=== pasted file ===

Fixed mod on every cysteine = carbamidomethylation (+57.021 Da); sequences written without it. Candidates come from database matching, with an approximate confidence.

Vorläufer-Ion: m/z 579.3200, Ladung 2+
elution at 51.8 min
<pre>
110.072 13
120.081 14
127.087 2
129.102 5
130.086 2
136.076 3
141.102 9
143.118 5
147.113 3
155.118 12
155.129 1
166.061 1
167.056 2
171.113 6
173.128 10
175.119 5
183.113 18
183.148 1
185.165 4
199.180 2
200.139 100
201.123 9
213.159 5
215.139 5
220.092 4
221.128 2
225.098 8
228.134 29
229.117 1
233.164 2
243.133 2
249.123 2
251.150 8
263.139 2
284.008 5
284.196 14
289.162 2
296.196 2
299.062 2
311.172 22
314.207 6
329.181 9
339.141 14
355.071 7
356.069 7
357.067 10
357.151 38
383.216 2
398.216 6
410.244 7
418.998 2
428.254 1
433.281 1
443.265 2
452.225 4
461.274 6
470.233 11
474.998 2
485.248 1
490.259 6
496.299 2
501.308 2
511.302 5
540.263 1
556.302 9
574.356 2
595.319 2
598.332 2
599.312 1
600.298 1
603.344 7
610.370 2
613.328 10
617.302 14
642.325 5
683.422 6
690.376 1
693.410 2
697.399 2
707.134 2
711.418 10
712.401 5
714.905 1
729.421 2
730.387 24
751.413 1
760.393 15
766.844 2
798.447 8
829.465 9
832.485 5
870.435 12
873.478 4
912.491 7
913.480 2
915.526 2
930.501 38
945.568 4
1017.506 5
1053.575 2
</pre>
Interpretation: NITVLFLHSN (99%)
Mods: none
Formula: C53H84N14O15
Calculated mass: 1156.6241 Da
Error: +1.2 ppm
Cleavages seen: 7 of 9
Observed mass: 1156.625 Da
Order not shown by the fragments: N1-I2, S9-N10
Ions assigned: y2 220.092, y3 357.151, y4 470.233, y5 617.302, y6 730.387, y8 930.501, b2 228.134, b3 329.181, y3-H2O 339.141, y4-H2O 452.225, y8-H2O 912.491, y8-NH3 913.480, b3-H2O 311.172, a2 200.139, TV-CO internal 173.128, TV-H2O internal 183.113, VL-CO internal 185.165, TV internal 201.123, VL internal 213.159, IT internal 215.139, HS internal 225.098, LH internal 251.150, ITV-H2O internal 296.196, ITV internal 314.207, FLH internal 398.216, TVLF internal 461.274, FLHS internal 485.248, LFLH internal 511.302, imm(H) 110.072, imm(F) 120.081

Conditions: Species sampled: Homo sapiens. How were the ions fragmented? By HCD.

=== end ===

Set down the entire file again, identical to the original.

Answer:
Fixed mod on every cysteine = carbamidomethylation (+57.021 Da); sequences written without it. Candidates come from database matching, with an approximate confidence.

Vorläufer-Ion: m/z 579.3200, Ladung 2+
elution at 51.8 min
<pre>
110.072 13
120.081 14
127.087 2
129.102 5
130.086 2
136.076 3
141.102 9
143.118 5
147.113 3
155.118 12
155.129 1
166.061 1
167.056 2
171.113 6
173.128 10
175.119 5
183.113 18
183.148 1
185.165 4
199.180 2
200.139 100
201.123 9
213.159 5
215.139 5
220.092 4
221.128 2
225.098 8
228.134 29
229.117 1
233.164 2
243.133 2
249.123 2
251.150 8
263.139 2
284.008 5
284.196 14
289.162 2
296.196 2
299.062 2
311.172 22
314.207 6
329.181 9
339.141 14
355.071 7
356.069 7
357.067 10
357.151 38
383.216 2
398.216 6
410.244 7
418.998 2
428.254 1
433.281 1
443.265 2
452.225 4
461.274 6
470.233 11
474.998 2
485.248 1
490.259 6
496.299 2
501.308 2
511.302 5
540.263 1
556.302 9
574.356 2
595.319 2
598.332 2
599.312 1
600.298 1
603.344 7
610.370 2
613.328 10
617.302 14
642.325 5
683.422 6
690.376 1
693.410 2
697.399 2
707.134 2
711.418 10
712.401 5
714.905 1
729.421 2
730.387 24
751.413 1
760.393 15
766.844 2
798.447 8
829.465 9
832.485 5
870.435 12
873.478 4
912.491 7
913.480 2
915.526 2
930.501 38
945.568 4
1017.506 5
1053.575 2
</pre>
Interpretation: NITVLFLHSN (99%)
Mods: none
Formula: C53H84N14O15
Calculated mass: 1156.6241 Da
Error: +1.2 ppm
Cleavages seen: 7 of 9
Observed mass: 1156.625 Da
Order not shown by the fragments: N1-I2, S9-N10
Ions assigned: y2 220.092, y3 357.151, y4 470.233, y5 617.302, y6 730.387, y8 930.501, b2 228.134, b3 329.181, y3-H2O 339.141, y4-H2O 452.225, y8-H2O 912.491, y8-NH3 913.480, b3-H2O 311.172, a2 200.139, TV-CO internal 173.128, TV-H2O internal 183.113, VL-CO internal 185.165, TV internal 201.123, VL internal 213.159, IT internal 215.139, HS internal 225.098, LH internal 251.150, ITV-H2O internal 296.196, ITV internal 314.207, FLH internal 398.216, TVLF internal 461.274, FLHS internal 485.248, LFLH internal 511.302, imm(H) 110.072, imm(F) 120.081

Conditions: Species sampled: Homo sapiens. How were the ions fragmented? By HCD.